Disney’s Beauty and the Beast

Presented by Swell Productions and State Opera of SA
Reviewed Saturday 14th May 2011

Venue: The Opera Studio, State Opera of SA, 216 Marion Road, Netley
Season: ended
Duration: 90 mins incl interval

This production sold out so quickly that the season was extended. The extended season also sold out quickly and another couple of performances were added due to the enormous demand both from people who not yet seen it and people who had done so, and wanted to see it again. It should already be very easy to guess where this review is heading.

Based on the Disney stage production, this reworked version is directed, choreographed and designed by Patrick Lim and acknowledges its origin in an 18th Century French fairy tale (La Belle et la Bête) by the use of accents by the full cast, apart from the English characters, Mrs. Potts and Cogsworth. These were not always convincing and were a little inconsistent, but that really mattered very little in the long run.

Lim chose to escape the brightness and colourfulness of the Disney film and use sepia tones to give a more subdued feel to the work in an attempt to bring out some of the darkness of the original tale. The minimalist set is stylish, effective and allows plenty of space for the large cast, and the projection of the shadows of the transformed characters that live with the Beast in his castle is both clever and clearly representative. Kate Harford’s costumes are terrific and Laraine Wheeler’s lighting, as always, complements the production perfectly.

This is another production in the Broadway Junior Series and the cast, therefore, are young people who have been learning from and working with Lim over a period of time, some for several years who now have considerable experience performing in previous productions. That experience, and the confidence that it gives, is evident in this very polished production.

The production has two sets of leads who alternate between playing the main characters and performing as part of the ensemble. At the performance that I attended, Yen Yen Stender (who, I believe, appeared in the 2008 film, Hey, Hey, it’s Esther Blueburger) played the role of Belle (the Beauty) and Joe Meldrum played the Beast. Their individual performances were most impressive and they were a superbly well balanced pairing. Stender gave us a tender and loving daughter, a sensitive and empathetic captive and a staunch friend, in a very finely crafted characterisation. Meldrum, on the other hand, gave a strength and power to his beast, but with a sadness, longing and gentleness beneath the gruff exterior, a complete contrast to Stender’s Belle that allowed for all the right sparks to fly when they mutual love is revealed.

Callum Warrender gives us a self-important Gaston, the bombastic hunter who cannot understand why Belle does not fall at his feet and agree to marry him. In a thoughtful characterisation, Warrender gives us a Gaston who deludes himslef into thinking that he is every woman’s dream when, in fact, he is a crass, uneducated, muscle-bound, uncultured slob who has no idea just how unattractive he really is. Tayla Prime is like a Jack Russell terrier in the role of his off-sider, Lefou, bobbing around him sycophantically, treating him like an idol and and as a role model. She is full of boundless energy and, in her clever interpretation of Lefou’s hero worship, makes Lefou unwittingly send him up.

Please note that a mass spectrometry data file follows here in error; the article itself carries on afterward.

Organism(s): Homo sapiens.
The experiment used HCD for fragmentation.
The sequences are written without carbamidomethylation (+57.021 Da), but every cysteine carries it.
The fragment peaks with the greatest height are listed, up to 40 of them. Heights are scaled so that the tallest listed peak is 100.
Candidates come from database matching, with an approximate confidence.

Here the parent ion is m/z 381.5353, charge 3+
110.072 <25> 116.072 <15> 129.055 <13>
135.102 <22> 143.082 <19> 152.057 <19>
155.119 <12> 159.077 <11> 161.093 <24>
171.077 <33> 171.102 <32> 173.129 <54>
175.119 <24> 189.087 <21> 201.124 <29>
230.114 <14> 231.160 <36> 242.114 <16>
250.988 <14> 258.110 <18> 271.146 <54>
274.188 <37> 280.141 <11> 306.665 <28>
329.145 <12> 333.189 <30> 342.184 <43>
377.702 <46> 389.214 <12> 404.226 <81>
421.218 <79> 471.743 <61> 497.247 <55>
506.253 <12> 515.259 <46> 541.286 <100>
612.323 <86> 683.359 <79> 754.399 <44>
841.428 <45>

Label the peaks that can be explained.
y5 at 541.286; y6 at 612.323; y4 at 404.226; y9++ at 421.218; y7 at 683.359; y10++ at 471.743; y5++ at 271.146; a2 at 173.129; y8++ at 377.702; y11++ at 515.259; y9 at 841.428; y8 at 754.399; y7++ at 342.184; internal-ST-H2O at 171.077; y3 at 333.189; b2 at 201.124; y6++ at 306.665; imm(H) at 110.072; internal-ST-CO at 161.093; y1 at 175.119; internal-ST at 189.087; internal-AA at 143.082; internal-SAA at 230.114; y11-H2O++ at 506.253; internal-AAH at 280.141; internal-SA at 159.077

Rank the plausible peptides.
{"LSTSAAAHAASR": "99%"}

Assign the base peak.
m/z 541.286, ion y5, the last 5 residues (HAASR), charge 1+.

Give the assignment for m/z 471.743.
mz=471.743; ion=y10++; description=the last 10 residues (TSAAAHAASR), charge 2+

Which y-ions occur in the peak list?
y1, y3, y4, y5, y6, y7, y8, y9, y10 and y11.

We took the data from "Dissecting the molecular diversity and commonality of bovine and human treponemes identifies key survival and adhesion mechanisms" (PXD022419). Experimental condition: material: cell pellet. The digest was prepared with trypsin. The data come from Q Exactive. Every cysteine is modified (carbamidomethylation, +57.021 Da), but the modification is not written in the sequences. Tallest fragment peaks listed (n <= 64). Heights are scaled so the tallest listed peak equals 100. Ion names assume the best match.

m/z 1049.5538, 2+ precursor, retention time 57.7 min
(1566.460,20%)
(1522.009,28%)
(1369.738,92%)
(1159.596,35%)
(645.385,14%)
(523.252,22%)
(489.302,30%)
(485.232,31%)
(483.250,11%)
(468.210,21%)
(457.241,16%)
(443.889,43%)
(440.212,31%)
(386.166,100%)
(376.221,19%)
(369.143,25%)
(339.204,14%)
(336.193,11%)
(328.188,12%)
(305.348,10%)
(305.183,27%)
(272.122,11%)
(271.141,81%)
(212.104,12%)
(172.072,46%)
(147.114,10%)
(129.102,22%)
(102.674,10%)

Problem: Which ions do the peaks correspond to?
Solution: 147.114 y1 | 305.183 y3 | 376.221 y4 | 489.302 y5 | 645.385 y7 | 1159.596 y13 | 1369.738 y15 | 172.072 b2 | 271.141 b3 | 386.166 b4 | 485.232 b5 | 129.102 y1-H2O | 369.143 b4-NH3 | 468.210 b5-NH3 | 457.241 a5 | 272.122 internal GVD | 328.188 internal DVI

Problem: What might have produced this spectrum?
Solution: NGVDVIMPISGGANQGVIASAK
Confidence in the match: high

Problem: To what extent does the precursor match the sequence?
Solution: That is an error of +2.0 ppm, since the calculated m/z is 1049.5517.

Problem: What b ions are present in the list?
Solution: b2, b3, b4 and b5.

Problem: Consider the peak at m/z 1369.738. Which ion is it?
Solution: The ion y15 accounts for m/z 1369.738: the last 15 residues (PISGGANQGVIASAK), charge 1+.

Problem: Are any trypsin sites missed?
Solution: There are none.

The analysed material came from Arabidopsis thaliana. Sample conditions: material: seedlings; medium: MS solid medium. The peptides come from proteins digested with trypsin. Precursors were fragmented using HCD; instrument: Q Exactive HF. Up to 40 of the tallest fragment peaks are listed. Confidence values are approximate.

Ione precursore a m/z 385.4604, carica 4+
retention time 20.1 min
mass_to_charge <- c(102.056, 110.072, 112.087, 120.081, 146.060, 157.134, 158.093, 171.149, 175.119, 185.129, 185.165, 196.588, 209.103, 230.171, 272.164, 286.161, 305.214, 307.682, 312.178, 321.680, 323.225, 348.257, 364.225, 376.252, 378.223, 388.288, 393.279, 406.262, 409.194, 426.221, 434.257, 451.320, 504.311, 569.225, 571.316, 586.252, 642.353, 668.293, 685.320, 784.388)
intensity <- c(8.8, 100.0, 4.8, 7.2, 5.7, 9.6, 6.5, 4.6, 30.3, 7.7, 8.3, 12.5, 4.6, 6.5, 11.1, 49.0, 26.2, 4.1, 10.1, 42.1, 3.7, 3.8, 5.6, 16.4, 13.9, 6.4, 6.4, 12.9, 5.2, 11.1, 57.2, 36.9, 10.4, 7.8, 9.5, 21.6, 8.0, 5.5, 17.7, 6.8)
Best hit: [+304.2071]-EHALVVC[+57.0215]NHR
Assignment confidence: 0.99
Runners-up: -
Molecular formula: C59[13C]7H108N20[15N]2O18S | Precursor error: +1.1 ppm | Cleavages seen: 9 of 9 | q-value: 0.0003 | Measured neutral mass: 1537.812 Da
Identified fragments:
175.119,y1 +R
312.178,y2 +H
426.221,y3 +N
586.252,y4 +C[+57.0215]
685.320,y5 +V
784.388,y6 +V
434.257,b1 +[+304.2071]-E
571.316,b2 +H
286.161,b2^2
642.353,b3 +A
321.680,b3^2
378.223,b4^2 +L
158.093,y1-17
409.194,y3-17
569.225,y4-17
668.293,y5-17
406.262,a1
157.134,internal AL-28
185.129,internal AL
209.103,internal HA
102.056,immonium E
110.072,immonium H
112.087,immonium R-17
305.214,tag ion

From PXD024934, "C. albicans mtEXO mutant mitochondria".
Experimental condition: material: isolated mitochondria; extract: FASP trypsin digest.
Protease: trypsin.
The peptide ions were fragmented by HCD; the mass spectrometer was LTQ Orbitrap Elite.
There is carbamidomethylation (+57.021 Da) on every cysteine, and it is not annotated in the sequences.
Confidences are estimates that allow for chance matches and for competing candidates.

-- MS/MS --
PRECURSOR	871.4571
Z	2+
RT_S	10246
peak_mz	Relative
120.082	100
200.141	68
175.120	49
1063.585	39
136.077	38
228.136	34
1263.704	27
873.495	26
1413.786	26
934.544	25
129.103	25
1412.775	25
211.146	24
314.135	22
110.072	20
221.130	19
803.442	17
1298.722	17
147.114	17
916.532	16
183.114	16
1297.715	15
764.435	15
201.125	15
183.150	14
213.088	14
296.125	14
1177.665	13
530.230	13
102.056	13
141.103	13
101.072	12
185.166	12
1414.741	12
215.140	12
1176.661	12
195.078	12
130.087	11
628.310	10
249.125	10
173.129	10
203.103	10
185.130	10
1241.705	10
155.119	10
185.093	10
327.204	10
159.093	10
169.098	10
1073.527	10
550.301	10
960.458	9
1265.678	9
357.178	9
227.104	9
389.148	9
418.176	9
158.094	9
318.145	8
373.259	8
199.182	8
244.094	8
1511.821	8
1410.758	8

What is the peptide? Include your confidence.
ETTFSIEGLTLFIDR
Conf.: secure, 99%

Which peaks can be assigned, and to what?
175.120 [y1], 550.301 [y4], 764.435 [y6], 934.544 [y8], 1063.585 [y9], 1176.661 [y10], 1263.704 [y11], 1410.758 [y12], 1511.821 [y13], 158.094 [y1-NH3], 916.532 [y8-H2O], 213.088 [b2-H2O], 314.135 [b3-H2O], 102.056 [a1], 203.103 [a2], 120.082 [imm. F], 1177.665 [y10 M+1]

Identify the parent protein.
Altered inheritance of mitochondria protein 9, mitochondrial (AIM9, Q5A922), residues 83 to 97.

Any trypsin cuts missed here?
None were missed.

Jamie Hornsby plays Maurice, Belle’s inventor father, subtly conveying his eccentricity, bring a warmth to his fatherly love for belle and finding hope and strength against all odds in his desire to get his daughter back from the clutches of the Beast.

Nicholas Winter, as Cogsworth, the clock, Matthew Prime, as Lumière (light), the candelabra, Monica Brogden, as Babette, the duster, Sarah Brideson, as Mrs. Potts, the teapot, Zac Moore, as Chip, her son the teacup, and Amelia Holds, as Madame de la Grande Bouche (of the big mouth), the wardrobe, are the Beasts servants and companions in his castle. They have all been well cast in their characters and give some convincing and committed performances in their unusual roles coupled with some great interaction between them as an ensemble.

There is also much good work from those in the smaller roles and a tight, well rehearsed and disciplined ensemble offering superb chorus singing, individual vocals and great dancing. The cast is too large to single out every person by name, even though every one of them deserves it.

Patrick Lim, his cast, his production team and his crew have worked very hard and creatively and thoroughly deserve all of the success that they have had with this excellent production.

Reviewed by Barry Lenny, Arts Editor, Glam Adelaide.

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